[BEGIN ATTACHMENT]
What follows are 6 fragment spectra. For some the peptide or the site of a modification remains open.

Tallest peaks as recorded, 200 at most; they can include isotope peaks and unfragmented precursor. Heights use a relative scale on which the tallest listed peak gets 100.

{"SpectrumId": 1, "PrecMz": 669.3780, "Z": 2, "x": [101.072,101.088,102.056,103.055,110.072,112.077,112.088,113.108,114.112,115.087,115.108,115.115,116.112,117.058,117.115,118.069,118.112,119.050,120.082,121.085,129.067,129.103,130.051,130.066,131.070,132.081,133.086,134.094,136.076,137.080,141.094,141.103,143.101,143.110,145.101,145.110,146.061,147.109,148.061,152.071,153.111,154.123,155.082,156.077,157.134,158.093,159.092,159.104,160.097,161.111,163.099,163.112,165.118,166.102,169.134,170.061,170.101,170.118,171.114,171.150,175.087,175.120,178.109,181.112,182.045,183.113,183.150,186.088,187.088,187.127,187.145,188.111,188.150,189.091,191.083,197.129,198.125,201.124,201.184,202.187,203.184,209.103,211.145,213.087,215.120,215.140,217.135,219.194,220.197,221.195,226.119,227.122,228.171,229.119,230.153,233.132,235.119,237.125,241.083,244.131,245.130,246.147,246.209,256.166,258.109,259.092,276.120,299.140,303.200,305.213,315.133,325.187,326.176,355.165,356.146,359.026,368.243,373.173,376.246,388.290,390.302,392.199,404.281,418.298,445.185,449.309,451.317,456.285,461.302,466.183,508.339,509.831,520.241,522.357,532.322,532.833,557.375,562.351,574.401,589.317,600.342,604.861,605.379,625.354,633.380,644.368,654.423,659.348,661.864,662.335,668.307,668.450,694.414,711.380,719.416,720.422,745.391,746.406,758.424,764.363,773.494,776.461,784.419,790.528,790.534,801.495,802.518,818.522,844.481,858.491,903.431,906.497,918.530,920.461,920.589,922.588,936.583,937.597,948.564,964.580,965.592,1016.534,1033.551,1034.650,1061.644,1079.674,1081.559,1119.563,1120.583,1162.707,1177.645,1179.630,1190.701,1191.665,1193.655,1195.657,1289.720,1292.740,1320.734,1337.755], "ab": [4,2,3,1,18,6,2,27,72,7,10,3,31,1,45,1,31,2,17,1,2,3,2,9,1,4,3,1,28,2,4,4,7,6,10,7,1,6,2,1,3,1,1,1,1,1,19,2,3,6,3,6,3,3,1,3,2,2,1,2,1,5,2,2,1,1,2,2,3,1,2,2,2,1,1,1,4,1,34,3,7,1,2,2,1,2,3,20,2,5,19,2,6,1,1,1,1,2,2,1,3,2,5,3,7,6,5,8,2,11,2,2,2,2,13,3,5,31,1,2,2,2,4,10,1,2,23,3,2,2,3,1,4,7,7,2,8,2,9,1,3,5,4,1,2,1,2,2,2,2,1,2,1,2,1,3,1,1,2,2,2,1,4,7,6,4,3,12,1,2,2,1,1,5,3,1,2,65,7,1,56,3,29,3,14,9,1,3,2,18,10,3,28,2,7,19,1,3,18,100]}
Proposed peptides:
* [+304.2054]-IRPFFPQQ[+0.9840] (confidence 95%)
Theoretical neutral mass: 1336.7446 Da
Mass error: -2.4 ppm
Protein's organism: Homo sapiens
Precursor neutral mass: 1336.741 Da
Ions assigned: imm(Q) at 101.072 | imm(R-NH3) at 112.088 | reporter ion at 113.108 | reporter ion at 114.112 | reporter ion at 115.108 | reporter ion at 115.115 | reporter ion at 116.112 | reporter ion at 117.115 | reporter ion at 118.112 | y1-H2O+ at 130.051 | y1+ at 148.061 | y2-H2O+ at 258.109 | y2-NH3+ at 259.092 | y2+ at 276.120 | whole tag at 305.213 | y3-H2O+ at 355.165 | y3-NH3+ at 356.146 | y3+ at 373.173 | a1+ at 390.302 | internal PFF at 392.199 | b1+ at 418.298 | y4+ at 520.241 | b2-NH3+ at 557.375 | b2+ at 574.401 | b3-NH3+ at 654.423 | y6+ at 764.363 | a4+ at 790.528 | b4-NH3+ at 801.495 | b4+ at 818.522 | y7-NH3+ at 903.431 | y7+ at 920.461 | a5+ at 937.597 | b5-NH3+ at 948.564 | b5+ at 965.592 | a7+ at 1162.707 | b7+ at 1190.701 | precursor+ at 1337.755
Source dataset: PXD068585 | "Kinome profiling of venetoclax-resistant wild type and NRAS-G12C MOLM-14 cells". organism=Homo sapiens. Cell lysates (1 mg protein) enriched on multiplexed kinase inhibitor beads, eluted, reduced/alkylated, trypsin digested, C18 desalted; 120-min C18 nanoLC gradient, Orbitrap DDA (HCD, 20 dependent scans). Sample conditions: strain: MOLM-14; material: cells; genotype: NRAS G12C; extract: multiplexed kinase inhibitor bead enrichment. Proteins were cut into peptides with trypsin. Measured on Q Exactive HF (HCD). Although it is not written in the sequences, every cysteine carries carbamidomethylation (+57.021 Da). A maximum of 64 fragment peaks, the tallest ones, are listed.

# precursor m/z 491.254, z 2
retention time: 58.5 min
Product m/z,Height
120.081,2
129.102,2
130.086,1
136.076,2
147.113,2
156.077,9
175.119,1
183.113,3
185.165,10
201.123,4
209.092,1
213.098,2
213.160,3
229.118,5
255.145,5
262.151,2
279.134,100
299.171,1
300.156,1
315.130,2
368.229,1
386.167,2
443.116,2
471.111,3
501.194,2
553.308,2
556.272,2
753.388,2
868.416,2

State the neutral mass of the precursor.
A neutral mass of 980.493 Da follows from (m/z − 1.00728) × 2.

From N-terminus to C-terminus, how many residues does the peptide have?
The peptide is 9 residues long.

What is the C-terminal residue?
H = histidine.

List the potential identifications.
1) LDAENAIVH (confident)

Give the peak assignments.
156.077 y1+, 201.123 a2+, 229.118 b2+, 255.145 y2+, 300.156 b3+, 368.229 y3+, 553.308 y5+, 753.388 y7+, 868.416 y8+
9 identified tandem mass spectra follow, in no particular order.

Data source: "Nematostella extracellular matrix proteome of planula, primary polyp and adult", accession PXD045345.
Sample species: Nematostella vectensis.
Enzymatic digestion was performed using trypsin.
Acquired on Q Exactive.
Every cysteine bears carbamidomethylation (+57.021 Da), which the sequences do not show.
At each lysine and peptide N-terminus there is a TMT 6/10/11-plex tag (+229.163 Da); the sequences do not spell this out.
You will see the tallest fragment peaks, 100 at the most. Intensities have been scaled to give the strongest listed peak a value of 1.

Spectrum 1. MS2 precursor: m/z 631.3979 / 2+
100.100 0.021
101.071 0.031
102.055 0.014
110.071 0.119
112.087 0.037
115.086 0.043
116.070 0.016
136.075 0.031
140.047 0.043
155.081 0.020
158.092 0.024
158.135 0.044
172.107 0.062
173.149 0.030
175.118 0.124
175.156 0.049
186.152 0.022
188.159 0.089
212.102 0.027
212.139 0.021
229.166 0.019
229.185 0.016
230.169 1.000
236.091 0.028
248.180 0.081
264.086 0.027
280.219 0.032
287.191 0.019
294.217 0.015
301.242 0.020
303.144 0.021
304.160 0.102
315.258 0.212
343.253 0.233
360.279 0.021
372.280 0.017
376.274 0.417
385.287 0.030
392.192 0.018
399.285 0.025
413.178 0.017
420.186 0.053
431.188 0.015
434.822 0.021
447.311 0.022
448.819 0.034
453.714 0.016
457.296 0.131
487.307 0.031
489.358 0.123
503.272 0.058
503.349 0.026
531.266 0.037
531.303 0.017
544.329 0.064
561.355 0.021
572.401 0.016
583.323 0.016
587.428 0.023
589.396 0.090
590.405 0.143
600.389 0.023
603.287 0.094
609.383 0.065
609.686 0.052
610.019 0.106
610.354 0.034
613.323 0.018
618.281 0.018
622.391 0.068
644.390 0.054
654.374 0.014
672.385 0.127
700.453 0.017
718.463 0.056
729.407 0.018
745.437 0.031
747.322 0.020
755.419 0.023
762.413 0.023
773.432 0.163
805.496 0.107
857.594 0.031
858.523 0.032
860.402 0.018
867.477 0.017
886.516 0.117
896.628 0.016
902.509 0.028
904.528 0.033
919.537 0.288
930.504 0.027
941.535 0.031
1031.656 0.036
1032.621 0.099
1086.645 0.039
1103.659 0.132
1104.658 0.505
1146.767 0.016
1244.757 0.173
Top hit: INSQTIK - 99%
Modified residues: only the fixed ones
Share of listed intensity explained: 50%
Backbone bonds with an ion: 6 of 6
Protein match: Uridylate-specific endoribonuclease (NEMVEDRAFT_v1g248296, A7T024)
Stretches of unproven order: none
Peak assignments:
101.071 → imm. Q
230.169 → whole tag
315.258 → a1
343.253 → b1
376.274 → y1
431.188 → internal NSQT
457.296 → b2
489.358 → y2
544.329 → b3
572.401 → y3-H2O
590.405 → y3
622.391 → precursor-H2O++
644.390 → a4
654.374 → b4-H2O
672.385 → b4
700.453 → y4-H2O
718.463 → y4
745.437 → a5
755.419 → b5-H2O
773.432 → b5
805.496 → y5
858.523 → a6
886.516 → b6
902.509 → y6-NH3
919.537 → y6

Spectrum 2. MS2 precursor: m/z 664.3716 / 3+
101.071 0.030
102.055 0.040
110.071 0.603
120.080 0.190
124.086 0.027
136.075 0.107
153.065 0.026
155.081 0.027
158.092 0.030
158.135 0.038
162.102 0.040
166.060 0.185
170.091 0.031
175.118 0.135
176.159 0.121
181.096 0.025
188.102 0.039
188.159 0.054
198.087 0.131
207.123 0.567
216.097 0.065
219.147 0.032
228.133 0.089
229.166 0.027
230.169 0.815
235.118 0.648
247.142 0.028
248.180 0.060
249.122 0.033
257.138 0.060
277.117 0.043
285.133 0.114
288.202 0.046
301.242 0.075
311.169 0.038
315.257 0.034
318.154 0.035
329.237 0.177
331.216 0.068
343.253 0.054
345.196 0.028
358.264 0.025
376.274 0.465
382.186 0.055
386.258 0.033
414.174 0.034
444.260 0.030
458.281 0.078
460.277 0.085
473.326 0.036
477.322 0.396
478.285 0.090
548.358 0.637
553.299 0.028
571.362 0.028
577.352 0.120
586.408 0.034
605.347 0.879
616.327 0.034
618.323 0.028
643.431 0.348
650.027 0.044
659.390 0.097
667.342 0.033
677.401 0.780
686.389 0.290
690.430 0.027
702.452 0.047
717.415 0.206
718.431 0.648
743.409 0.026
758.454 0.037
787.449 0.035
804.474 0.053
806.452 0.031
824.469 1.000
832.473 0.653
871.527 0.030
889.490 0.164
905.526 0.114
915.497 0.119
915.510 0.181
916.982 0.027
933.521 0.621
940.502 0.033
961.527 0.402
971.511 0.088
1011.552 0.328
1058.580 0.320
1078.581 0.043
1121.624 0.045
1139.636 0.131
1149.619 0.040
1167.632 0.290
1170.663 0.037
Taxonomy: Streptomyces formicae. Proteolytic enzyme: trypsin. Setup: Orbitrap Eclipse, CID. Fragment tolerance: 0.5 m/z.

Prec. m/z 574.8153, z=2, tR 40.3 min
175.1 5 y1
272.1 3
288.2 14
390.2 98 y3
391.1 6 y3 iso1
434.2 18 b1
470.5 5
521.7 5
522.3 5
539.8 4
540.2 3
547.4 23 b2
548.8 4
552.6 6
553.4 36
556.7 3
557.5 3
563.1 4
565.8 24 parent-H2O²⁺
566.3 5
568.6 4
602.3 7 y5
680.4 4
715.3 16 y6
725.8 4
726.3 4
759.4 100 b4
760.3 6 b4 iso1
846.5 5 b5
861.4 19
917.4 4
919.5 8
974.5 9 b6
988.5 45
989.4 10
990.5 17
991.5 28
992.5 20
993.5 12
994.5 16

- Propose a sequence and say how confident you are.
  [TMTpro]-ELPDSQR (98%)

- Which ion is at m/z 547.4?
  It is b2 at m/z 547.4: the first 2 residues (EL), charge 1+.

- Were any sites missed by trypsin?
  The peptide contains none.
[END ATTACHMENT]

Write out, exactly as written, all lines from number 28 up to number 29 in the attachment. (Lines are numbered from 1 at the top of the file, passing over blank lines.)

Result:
229.118,5
255.145,5